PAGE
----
Notes for the opening address at a workshop on Francophone immigration in Western Canada
Vancouver, British Columbia, March 26, 2015
Graham Fraser - Commissioner of Official Languages
Check against delivery
Beginning of dialog
Ladies and gentlemen, good afternoon.
I am pleased to welcome you to this workshop on Francophone immigration in Western Canada.
During the workshop, Carsten Quell, who is from my office, will present a brief outline of a report on Francophone immigration that I published in cooperation with Ontario French Language Services Commissioner Francois Boileau. We will then hear from representatives from French-speaking communities in British Columbia and Alberta who will present some challenges regarding Francophone immigration in their regions. David Johnston, my representative in the Quebec region, will then talk about challenges regarding immigration in Quebec’s English-speaking communities.
It is great news for Canada’s linguistic duality that new French-speaking immigrants enhance the vitality of our official language communities. For that duality to remain strong and relevant, dialogue must remain at the heart of Canada’s duality and diversity.
In Canada, the national conversation takes place in English and French, our two official languages. The combination of linguistic and cultural diversity is playing an ever more important role both in Canada and on the international stage. In an ever-changing world where national identity is becoming increasingly complex, linguistic duality is still a fundamental value of Canadian society, and it serves as a link between cultures. I believe it is the foundation of Canadian multiculturalism.
I do not think I am exaggerating when I say that many countries are going through a period of intense debate about their approach to diversity and immigration. Because the situation is changing rapidly, it is vital that we have tools and flexible policies to help us adapt to today’s reality. Populations will continue to diversify at an accelerating rate.
Canadian multiculturalism aims to recognize the vitality of diverse minority cultures, and bilingualism is a skill that can help build bridges between languages and cultures. It is one of the ways in which linguistic duality and diversity are complementary.
When the Royal Commission on Bilingualism and Biculturalism made its recommendations more than 50 years ago, immigration was still predominantly from Europe. Most refugees came from countries behind the Iron Curtain. At that time, integration was a relatively linear process: immigrants came, adapted, integrated and stayed. This is not necessarily the case today. Nowadays, people often identify with more than one language and more than one culture. Identities are characterized by movement, and they become plural. You can be Canadian and Franco-Ontarian and Congolese at the same time—adopting an identity does not diminish the attachment to the others.
It was not until the end of the 1960s and the changes to the Immigration Act that Canada began to welcome a significant number of immigrants from Asia, the Caribbean and Africa. According to Statistics Canada’s 2011 Census, more than half of British-Columbia’s French-speaking immigrants come from Europe, almost a quarter come from Asia, and 15% come from Africa.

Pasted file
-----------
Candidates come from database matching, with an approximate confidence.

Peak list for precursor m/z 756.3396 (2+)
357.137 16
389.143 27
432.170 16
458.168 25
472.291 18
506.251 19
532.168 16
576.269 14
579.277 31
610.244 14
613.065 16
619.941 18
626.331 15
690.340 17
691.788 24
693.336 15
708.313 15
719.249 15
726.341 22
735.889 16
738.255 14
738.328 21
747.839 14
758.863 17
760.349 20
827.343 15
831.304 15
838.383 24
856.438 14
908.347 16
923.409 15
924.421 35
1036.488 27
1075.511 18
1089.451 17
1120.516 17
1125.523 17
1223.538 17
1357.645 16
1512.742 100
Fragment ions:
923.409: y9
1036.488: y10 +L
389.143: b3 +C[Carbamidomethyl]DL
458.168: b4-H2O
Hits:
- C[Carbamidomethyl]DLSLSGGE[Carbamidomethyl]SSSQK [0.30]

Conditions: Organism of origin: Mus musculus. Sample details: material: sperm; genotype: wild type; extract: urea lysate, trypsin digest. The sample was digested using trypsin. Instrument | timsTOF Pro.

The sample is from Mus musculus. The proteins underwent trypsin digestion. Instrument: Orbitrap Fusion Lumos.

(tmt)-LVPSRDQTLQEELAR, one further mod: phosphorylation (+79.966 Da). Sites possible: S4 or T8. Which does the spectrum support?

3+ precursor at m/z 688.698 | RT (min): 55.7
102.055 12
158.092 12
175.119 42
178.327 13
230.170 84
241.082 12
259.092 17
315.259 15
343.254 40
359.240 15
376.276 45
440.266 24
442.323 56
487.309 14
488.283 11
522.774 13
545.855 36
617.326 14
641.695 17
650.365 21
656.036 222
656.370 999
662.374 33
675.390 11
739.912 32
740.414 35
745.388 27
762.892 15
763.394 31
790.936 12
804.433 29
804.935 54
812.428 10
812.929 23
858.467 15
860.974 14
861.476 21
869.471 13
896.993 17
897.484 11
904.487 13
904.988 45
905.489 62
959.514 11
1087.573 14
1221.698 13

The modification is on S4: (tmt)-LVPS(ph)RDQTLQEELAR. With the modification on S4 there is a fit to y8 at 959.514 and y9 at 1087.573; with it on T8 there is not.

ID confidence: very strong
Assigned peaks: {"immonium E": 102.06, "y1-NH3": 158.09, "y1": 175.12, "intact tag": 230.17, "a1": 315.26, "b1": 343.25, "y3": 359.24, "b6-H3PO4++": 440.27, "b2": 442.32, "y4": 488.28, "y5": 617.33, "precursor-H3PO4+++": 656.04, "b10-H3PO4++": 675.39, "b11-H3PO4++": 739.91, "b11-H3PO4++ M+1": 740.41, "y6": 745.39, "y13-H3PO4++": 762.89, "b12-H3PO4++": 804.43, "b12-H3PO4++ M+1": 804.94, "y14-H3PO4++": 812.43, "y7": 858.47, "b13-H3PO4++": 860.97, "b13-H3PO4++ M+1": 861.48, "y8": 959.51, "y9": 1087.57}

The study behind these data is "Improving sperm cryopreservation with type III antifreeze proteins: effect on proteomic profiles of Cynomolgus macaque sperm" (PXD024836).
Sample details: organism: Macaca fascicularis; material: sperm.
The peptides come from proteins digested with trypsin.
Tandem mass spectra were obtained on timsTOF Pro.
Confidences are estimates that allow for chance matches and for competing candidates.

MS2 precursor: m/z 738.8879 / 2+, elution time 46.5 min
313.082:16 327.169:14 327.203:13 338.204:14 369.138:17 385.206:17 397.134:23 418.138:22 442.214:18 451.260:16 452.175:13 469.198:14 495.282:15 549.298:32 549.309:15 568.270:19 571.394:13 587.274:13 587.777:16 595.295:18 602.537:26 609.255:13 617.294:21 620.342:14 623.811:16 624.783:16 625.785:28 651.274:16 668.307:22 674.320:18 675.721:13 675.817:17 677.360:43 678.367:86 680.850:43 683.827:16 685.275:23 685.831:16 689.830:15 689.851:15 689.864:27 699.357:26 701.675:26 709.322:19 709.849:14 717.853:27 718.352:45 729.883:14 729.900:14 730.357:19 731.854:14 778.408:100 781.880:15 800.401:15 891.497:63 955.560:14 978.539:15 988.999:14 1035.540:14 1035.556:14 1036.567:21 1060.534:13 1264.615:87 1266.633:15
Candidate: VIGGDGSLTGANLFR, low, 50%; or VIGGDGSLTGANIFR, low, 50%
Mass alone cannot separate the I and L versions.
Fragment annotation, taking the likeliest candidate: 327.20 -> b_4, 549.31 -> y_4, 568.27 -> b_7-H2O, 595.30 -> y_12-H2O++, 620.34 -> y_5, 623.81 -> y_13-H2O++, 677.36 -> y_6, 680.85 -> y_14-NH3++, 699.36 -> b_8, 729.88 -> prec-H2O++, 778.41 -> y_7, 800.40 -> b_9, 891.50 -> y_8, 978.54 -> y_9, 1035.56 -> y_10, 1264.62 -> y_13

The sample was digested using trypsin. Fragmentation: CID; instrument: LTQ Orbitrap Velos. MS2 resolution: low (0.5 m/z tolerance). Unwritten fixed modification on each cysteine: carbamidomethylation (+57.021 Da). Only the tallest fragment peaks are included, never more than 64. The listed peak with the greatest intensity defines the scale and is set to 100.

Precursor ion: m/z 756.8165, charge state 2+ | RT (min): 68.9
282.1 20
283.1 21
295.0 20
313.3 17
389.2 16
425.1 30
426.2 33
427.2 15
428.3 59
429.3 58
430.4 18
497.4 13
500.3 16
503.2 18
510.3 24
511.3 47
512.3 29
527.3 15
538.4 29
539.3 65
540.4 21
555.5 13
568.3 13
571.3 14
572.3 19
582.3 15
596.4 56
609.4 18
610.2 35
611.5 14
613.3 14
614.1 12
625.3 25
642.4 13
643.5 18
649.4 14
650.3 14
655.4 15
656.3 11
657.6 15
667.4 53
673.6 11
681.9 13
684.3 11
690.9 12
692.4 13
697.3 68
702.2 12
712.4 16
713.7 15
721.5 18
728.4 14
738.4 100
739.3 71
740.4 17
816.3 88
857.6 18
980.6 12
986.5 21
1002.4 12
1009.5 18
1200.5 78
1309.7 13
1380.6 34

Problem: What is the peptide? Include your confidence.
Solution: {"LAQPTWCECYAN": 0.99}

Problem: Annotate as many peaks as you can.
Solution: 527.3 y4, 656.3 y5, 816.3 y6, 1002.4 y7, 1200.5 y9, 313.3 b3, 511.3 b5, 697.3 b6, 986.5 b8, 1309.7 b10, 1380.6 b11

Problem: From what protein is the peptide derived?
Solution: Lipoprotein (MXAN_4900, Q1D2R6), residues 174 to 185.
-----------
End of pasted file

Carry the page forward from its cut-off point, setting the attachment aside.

Canada is one of the few countries in the developed world where one can find not only high levels of immigration, but also a very positive public attitude in this regard. Every year for the past few decades, Canada has welcomed 200,000 or more new immigrants or permanent residents. Some arrive knowing both official languages, and some are bilingual but speak only one official language. In 2011, there were close to 6.8 million foreign-born Canadians, which represents 20.6% of the total population, the highest proportion among the G8 countries. The government has recognized that this proportion of immigrants in the population does represent a challenge for official language communities.
For French-speaking minority communities whose identities have historically been based on the traditional cornerstones of parish and church, making the transition from a French-Canadian community to a Francophone host community is a challenge, to say the least. These communities are experiencing a significant degree of upheaval. They have a lot of preparing to do, both before the newcomers arrive and even more so when they are settling in. We will have an opportunity to discuss this a little later.
Immigration, diversity, reception and integration are important issues everywhere in Canada. In Quebec, these issues are being raised in a specific context, as David Johnston, my representative in the Quebec region, will explain.
Our traditional “native-born” French-Canadian communities are also becoming Francophone communities by adoption. Their cultural identity is being shaken. Immigrants and their host communities are both experiencing culture shock, and they both need to adapt to the changes. Our whole perception of linguistic duality in Canada is being affected.
And so we are faced with a major challenge.
How can we improve the sense of belonging to a community? How can we change communities that already have solid cultural-identity reference points? How can we help French-speaking immigrants find their place among “us”?
These are questions to which we will try to find answers today.
Language is only one of many ways in which Canadians define their identity. But the coexistence of English and French—what we call linguistic duality—will always be an indelible feature of Canadian society. It is a value that absolutely must be communicated to newcomers and reinforced among established Canadians.